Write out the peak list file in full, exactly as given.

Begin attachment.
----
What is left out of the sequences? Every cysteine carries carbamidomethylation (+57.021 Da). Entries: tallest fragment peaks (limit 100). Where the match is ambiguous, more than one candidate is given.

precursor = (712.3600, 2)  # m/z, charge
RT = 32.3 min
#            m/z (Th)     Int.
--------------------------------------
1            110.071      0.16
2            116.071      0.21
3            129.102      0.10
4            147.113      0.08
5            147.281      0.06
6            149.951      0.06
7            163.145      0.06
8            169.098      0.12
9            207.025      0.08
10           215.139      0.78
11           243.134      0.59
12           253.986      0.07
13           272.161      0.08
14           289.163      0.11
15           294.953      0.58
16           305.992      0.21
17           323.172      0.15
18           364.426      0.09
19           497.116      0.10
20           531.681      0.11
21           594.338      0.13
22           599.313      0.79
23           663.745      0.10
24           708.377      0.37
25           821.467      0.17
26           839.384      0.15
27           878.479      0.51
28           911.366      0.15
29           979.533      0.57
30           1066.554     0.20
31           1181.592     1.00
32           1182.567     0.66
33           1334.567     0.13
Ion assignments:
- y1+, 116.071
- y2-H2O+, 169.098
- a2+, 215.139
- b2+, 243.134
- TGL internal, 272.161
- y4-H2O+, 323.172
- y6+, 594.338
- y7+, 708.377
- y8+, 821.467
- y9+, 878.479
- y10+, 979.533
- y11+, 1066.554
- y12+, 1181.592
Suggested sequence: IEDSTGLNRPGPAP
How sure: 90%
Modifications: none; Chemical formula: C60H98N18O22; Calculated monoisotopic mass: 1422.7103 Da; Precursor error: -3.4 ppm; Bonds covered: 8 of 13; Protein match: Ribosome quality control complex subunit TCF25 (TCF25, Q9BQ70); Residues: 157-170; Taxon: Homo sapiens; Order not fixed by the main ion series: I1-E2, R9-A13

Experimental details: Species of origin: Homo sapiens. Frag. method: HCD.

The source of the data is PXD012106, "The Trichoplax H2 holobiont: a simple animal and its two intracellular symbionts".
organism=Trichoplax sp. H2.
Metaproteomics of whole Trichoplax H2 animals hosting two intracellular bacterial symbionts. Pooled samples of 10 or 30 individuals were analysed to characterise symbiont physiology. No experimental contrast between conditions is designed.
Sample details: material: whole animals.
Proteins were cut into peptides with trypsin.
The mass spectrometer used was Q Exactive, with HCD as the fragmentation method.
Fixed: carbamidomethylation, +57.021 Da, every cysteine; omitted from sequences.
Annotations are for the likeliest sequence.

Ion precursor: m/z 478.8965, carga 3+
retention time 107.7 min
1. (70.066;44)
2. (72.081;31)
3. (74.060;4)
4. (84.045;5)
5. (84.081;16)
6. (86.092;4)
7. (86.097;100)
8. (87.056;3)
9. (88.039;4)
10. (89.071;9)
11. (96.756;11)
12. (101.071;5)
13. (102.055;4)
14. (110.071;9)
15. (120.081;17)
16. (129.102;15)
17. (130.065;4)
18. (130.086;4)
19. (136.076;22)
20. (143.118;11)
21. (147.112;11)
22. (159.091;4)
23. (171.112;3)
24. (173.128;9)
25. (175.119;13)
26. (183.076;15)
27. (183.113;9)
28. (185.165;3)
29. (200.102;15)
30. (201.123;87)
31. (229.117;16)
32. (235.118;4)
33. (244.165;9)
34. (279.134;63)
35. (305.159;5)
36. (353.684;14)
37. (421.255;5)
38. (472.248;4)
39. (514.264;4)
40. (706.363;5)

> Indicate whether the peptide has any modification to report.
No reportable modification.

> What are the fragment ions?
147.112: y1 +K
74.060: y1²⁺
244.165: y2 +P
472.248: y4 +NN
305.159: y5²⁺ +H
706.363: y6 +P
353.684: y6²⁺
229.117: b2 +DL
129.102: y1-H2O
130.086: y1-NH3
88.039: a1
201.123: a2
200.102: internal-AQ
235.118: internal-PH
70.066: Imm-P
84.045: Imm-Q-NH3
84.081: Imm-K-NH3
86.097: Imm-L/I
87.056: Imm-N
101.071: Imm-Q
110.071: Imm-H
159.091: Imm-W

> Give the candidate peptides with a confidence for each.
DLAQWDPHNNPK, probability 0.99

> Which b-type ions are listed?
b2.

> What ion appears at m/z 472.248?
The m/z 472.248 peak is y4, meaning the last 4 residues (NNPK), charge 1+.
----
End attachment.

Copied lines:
What is left out of the sequences? Every cysteine carries carbamidomethylation (+57.021 Da). Entries: tallest fragment peaks (limit 100). Where the match is ambiguous, more than one candidate is given.

precursor = (712.3600, 2)  # m/z, charge
RT = 32.3 min
#            m/z (Th)     Int.
--------------------------------------
1            110.071      0.16
2            116.071      0.21
3            129.102      0.10
4            147.113      0.08
5            147.281      0.06
6            149.951      0.06
7            163.145      0.06
8            169.098      0.12
9            207.025      0.08
10           215.139      0.78
11           243.134      0.59
12           253.986      0.07
13           272.161      0.08
14           289.163      0.11
15           294.953      0.58
16           305.992      0.21
17           323.172      0.15
18           364.426      0.09
19           497.116      0.10
20           531.681      0.11
21           594.338      0.13
22           599.313      0.79
23           663.745      0.10
24           708.377      0.37
25           821.467      0.17
26           839.384      0.15
27           878.479      0.51
28           911.366      0.15
29           979.533      0.57
30           1066.554     0.20
31           1181.592     1.00
32           1182.567     0.66
33           1334.567     0.13
Ion assignments:
- y1+, 116.071
- y2-H2O+, 169.098
- a2+, 215.139
- b2+, 243.134
- TGL internal, 272.161
- y4-H2O+, 323.172
- y6+, 594.338
- y7+, 708.377
- y8+, 821.467
- y9+, 878.479
- y10+, 979.533
- y11+, 1066.554
- y12+, 1181.592
Suggested sequence: IEDSTGLNRPGPAP
How sure: 90%
Modifications: none; Chemical formula: C60H98N18O22; Calculated monoisotopic mass: 1422.7103 Da; Precursor error: -3.4 ppm; Bonds covered: 8 of 13; Protein match: Ribosome quality control complex subunit TCF25 (TCF25, Q9BQ70); Residues: 157-170; Taxon: Homo sapiens; Order not fixed by the main ion series: I1-E2, R9-A13

Experimental details: Species of origin: Homo sapiens. Frag. method: HCD.

The source of the data is PXD012106, "The Trichoplax H2 holobiont: a simple animal and its two intracellular symbionts".
organism=Trichoplax sp. H2.
Metaproteomics of whole Trichoplax H2 animals hosting two intracellular bacterial symbionts. Pooled samples of 10 or 30 individuals were analysed to characterise symbiont physiology. No experimental contrast between conditions is designed.
Sample details: material: whole animals.
Proteins were cut into peptides with trypsin.
The mass spectrometer used was Q Exactive, with HCD as the fragmentation method.
Fixed: carbamidomethylation, +57.021 Da, every cysteine; omitted from sequences.
Annotations are for the likeliest sequence.

Ion precursor: m/z 478.8965, carga 3+
retention time 107.7 min
1. (70.066;44)
2. (72.081;31)
3. (74.060;4)
4. (84.045;5)
5. (84.081;16)
6. (86.092;4)
7. (86.097;100)
8. (87.056;3)
9. (88.039;4)
10. (89.071;9)
11. (96.756;11)
12. (101.071;5)
13. (102.055;4)
14. (110.071;9)
15. (120.081;17)
16. (129.102;15)
17. (130.065;4)
18. (130.086;4)
19. (136.076;22)
20. (143.118;11)
21. (147.112;11)
22. (159.091;4)
23. (171.112;3)
24. (173.128;9)
25. (175.119;13)
26. (183.076;15)
27. (183.113;9)
28. (185.165;3)
29. (200.102;15)
30. (201.123;87)
31. (229.117;16)
32. (235.118;4)
33. (244.165;9)
34. (279.134;63)
35. (305.159;5)
36. (353.684;14)
37. (421.255;5)
38. (472.248;4)
39. (514.264;4)
40. (706.363;5)

> Indicate whether the peptide has any modification to report.
No reportable modification.

> What are the fragment ions?
147.112: y1 +K
74.060: y1²⁺
244.165: y2 +P
472.248: y4 +NN
305.159: y5²⁺ +H
706.363: y6 +P
353.684: y6²⁺
229.117: b2 +DL
129.102: y1-H2O
130.086: y1-NH3
88.039: a1
201.123: a2
200.102: internal-AQ
235.118: internal-PH
70.066: Imm-P
84.045: Imm-Q-NH3
84.081: Imm-K-NH3
86.097: Imm-L/I
87.056: Imm-N
101.071: Imm-Q
110.071: Imm-H
159.091: Imm-W

> Give the candidate peptides with a confidence for each.
DLAQWDPHNNPK, probability 0.99

> Which b-type ions are listed?
b2.

> What ion appears at m/z 472.248?
The m/z 472.248 peak is y4, meaning the last 4 residues (NNPK), charge 1+.